Do you sing in the shower? Or belt out songs to the accompaniment of the Car Radio as you drive down the motorway? I have always sung BUT to myself. My singing is not for public consumption. I learned very early on in childhood that adults did not like my efforts, labelling them as “flat” and suggesting that I was “tone deaf”. By the time I reached secondary school my default reaction to any singing was to mouth the words soundlessly. And when the Music Teacher pressed a note on the piano and demanded that I sing “a note higher” I used to burst into tears! Yet I recall so many of the songs that we learnt at school. I can and do sing them today, probably still off key. Does it matter? Dr Michael Mosley, of the BBC’s “Just one thing to improve your health. . .” Series says that “singing at the top of your voice has a unique mood-lifting ability and that singing can produce similar effects to cannabis.” (click here) On the podcast, Dr Mosley speaks to Dr Daisy Fancourt to find out about her research on revealing how singing can boost your immune system and how it could help treat chronic pain. Wow! Who knew?
Thinking about singing led me to think about the songs that I remember. Whatever made my teacher in the infants choose, “Oh soldier, soldier, won’t you marry me”? Each time he is asked the canny soldier claims that he has “no coat, (hat, boots) to put on. “Oh soldier, soldier, won’t you marry me? With your musket, fife, and drum? Oh no, sweet maid, I cannot marry thee For I have no coat to put on” So the lassie gives him each item from her grandfather’s chest only to be finally rejected when the soldier replies “ . . . Oh no sweet maid I cannot marry thee with a wife and a child of my own”. We were five! Singing about betrayal in love!
Then there was Junior School and another song about thwarted love. “Early one morning just as the sun was rising I heard a maiden sing in the valley below. Oh don’t deceive me. Oh never leave me how could you use a poor maiden so?” And there was the tragic tale of the ship doomed to sink after the mariners spotted a mermaid. “One Friday morn when we set sail And our ship not far from land, We there did espy a fair pretty maid, With a comb and a glass in her hand, her hand, her hand, With a comb and a glass in her hand. While the raging seas did roar, And the stormy winds did blow, And we jolly sailor boys were up, up aloft, And the land lubbers lying down below, below, below. Then up spoke the captain of our gallant ship, Who at once did our peril see, ‘I have married a wife in fair London town, And this night she a widow will be, will be, will be, And this night she a widow will be. . .”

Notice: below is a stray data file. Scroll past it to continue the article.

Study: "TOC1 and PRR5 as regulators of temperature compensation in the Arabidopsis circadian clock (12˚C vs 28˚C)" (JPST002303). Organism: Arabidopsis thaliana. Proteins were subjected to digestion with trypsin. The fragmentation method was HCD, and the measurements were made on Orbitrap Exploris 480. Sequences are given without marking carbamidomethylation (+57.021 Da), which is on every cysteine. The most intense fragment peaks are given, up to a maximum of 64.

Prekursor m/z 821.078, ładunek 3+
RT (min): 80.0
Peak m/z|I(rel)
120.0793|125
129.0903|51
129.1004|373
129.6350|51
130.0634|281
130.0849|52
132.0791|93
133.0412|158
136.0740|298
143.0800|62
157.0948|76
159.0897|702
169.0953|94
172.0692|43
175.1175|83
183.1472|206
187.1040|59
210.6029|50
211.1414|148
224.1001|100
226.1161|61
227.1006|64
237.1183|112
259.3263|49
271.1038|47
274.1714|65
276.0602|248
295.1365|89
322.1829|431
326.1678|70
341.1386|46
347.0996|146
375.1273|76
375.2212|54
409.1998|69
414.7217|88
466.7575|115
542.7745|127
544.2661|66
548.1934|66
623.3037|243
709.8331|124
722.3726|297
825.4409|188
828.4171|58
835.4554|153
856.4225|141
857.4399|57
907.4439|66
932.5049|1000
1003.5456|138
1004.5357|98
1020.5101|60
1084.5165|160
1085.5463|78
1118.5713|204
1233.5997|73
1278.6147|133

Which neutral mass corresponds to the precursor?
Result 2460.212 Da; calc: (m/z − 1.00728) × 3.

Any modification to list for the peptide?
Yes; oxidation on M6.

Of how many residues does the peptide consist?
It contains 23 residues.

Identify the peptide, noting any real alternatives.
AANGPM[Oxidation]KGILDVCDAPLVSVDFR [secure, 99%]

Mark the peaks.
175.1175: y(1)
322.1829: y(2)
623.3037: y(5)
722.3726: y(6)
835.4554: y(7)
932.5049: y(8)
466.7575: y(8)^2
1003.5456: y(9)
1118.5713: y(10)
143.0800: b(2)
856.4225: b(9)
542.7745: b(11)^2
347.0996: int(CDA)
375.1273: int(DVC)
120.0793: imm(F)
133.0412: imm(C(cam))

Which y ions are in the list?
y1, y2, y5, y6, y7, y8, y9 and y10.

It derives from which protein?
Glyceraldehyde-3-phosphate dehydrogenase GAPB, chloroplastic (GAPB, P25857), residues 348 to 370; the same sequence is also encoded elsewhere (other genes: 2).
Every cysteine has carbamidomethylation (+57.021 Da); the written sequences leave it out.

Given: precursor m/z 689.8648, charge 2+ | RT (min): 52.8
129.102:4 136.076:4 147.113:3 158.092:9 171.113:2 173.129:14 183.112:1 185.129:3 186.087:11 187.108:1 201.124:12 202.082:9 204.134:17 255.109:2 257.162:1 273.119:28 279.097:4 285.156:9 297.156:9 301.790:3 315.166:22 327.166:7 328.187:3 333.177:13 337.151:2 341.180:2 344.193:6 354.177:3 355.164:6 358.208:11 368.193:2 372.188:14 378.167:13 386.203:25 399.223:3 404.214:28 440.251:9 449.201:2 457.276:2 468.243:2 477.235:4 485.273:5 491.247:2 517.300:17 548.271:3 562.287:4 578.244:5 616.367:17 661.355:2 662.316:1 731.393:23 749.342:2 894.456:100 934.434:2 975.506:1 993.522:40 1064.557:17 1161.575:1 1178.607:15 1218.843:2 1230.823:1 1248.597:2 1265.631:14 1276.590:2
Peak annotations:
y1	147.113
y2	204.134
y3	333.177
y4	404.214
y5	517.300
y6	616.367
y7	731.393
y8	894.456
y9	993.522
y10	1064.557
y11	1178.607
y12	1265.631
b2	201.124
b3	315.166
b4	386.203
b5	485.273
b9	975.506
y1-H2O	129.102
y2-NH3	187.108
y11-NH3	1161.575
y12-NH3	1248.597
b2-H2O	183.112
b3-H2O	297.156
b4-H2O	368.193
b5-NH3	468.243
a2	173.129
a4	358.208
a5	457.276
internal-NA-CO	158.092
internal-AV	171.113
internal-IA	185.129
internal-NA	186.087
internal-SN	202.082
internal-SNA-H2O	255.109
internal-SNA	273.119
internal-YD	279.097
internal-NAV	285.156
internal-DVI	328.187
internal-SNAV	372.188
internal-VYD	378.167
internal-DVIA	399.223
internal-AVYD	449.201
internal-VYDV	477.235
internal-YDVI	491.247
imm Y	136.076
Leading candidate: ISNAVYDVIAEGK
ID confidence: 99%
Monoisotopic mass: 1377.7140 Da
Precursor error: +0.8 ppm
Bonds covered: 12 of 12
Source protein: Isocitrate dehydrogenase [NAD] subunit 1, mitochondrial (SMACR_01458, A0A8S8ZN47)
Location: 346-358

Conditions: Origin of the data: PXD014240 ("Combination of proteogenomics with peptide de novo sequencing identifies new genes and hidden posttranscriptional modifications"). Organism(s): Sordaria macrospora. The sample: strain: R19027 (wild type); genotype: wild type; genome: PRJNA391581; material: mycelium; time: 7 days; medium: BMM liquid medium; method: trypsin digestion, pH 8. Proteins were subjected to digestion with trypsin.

I realise now that what we learnt were folk songs and I do not recall being bothered at the time about the deeper implications of the words. And when I belt out the words now as I do the washing up, or iron my sheets, snippets of the past pop back into my mind. Elusive glimpses of life in the classroom many years ago. And I am heartened by Dr Mosley’s claim that singing will improve my health. You don’t have to listen!